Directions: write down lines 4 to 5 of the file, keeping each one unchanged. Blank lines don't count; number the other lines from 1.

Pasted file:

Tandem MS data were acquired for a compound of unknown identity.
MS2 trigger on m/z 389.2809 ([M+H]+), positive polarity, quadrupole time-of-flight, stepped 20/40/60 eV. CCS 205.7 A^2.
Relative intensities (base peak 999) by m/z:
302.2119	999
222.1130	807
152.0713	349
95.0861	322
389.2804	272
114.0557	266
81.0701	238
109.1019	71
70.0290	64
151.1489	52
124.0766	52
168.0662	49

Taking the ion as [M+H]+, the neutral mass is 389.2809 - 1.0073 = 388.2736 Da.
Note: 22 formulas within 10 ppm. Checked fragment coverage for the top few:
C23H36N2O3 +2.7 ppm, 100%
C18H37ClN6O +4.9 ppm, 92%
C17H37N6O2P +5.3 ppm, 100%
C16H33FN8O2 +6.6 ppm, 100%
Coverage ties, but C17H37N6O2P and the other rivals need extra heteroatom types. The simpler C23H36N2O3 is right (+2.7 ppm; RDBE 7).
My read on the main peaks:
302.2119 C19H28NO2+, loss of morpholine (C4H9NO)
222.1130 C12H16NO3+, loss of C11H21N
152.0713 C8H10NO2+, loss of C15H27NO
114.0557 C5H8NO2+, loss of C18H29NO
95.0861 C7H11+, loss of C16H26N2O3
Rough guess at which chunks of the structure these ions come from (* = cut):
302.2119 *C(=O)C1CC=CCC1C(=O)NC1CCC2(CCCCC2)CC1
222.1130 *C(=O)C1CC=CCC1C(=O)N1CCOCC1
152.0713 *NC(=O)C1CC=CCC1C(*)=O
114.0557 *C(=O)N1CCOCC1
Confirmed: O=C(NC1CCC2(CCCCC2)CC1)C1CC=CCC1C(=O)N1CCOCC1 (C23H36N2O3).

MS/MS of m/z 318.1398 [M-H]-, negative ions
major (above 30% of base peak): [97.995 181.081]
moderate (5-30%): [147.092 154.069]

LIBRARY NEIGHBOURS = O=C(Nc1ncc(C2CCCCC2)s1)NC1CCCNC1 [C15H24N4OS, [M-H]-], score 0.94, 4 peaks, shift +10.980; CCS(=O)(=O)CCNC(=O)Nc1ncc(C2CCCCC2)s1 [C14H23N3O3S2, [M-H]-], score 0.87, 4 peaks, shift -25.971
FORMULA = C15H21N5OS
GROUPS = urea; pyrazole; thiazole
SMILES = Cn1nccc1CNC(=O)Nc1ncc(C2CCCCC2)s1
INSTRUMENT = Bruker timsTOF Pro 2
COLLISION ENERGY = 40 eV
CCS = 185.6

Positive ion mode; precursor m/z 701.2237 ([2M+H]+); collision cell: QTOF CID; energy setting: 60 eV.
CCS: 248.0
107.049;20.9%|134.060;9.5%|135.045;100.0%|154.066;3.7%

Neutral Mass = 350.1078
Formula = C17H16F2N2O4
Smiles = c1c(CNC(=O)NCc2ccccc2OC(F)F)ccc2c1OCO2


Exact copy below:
302.2119	999
222.1130	807